Randa Bessiso, Director for the Middle East, University of Manchester

On establishing a supportive environment for higher education

How has Dubai evolved into a competitive destination for higher education students?

RANDA BESSISO: Dubai is now a benchmark city, not just for the region, but for other education centres globally, and the emirate’s higher education segment is continuing to expand and mature. Capacity is increasing due to Dubai’s ability to attract high-quality institutions from around the world, as well as offer a diversified range of programme options and learning formats for students. Supported by its education free zone, Dubai is attracting global talent and education providers. A growing number of branch campuses of overseas universities are providing more choice to local and regional students at both the undergraduate and postgraduate level. However, this trend is less about programme offerings and more about flexibility, personalisation and delivery formats.

Dubai – and the UAE as a whole – has a global profile that helps attract talented individuals to live, work and study here. The growing number of international universities and institutes in Dubai, coupled with the high standard of education and living, will continue to draw students to the country. The key is to maintain high-quality teaching and learning experiences, and to support graduates as they embark on their careers. Dubai is committed to this, and we remain very confident that the higher education segment will continue to flourish not just in terms of student numbers but in quality as well.         
In what ways does Dubai attract students to study, work and live in the city?

BESSISO: Dubai is a global destination that attracts talent from around the world. The Global Talent Competitiveness Index 2019, in which the UAE and Dubai both performed well, shows that cities rather than countries are developing stronger roles as talent hubs and will be crucial to reshaping the global talent landscape. This is because cities have greater flexibility in adapting to new trends and patterns, thus making them especially attractive for entrepreneurial talent. We see this very clearly in Dubai. There is no doubt that recent developments in the UAE – including the introduction of new visa regulations – will help make studying in the UAE even more appealing to talented young people. The aim is to encourage these students to remain in the country to work and contribute to the knowledge society here. At the institutional level, support is offered to educational providers that are developing their campuses as incubators of entrepreneurship and innovation, and that are expanding their capabilities as international research centres.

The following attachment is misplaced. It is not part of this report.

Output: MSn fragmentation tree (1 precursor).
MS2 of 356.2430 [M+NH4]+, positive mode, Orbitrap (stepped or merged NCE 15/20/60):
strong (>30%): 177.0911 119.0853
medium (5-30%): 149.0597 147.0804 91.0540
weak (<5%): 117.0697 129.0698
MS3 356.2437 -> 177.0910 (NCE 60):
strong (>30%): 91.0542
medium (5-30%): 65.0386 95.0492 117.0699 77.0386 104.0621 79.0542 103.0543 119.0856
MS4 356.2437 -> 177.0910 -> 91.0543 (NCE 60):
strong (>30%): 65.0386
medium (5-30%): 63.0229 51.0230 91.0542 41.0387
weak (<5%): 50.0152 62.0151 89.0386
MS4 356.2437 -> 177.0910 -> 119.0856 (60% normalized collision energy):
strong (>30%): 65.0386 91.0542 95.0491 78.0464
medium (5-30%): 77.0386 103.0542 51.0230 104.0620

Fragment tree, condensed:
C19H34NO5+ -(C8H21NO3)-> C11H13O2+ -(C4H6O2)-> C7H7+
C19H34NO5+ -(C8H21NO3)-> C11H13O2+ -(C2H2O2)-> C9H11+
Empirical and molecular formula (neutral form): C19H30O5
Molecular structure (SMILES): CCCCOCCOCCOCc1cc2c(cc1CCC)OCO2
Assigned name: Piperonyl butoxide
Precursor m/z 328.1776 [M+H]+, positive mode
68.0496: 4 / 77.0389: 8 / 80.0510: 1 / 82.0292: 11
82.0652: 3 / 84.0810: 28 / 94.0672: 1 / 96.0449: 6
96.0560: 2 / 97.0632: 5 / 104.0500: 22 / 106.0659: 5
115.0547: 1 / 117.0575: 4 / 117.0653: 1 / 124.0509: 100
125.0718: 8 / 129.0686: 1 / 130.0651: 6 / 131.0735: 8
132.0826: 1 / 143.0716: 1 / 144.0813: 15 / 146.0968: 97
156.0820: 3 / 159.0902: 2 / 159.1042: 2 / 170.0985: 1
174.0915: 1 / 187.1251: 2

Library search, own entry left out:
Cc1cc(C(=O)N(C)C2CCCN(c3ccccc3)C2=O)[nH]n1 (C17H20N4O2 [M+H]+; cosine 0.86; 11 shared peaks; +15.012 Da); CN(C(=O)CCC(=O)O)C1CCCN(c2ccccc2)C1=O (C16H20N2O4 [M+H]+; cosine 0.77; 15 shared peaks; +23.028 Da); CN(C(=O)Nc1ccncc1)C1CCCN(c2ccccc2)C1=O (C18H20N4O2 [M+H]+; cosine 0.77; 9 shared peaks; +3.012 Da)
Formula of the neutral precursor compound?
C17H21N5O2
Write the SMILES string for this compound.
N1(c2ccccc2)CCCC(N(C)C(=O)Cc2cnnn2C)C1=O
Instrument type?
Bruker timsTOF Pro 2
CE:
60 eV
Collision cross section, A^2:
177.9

Through what mediums is the higher education segment encouraging students to undertake local employment?

BESSISO: There is no doubt that the regional economy presents unique career opportunities as it undergoes rapid economic diversification and digital transformation. Dubai is no exception, especially as it gears up to host Expo 2020. There is an increasing need to align business programmes with in-demand workplace skills in order to improve and sustain the employability of students. This vital aspect is being supported by new student visa regulations, improved guidance on securing internships, classifying educational campuses as free zones, focusing on entrepreneurship and incubating innovative start-ups.
How is the higher education segment aligning with Dubai’s aim to encourage technological innovation and creative leadership?

BESSISO: Dubai is one of the world’s most dynamic cities, and the speed of change and transformation through creativity and innovation creates exciting opportunities; however, it also presents education providers with the challenge of keeping pace. In higher education particularly, curricula need to be updated to reflect these rapid technological, social and workplace changes. The internet of things, artificial intelligence and blockchain are all part of the increasing emphasis on technology in education – especially within the business disciplines. While industry relevance is an important component of business programmes, there is no doubt that soft skills, such as leadership and creativity, are also increasingly valued by businesses. These skills are easily transferable across industries and are not easily automated.

Covid-19 Economic Impact Assessments

Stay updated on how some of the world’s most promising markets are being affected by the Covid-19 pandemic, and what actions governments and private businesses are taking to mitigate challenges and ensure their long-term growth story continues.

Register now and also receive a complimentary 2-month licence to the OBG Research Terminal.

Register Here×

Read Next:

In The Middle East

Will Covid-19 spell the end for globalisation?

Covid-19, along with the related disruptions to the movement of goods and people, has compounded the challenges facing globalisation. With the breakdown of supply chains leading to concerns over...

In Education

Bahrain turns to e-learning amid Covid-19 pandemic

The implementation of social distancing measures in Bahrain has resulted in a widespread uptake of e-learning solutions, in order to minimise disruption to educational programmes.


Will Covid-19 spell the end for globalisation?

Covid-19, along with the related disruptions to the movement of goods and people, has compounded the challenges facing globalisation. With the breakdown of supply chains leading to concerns over...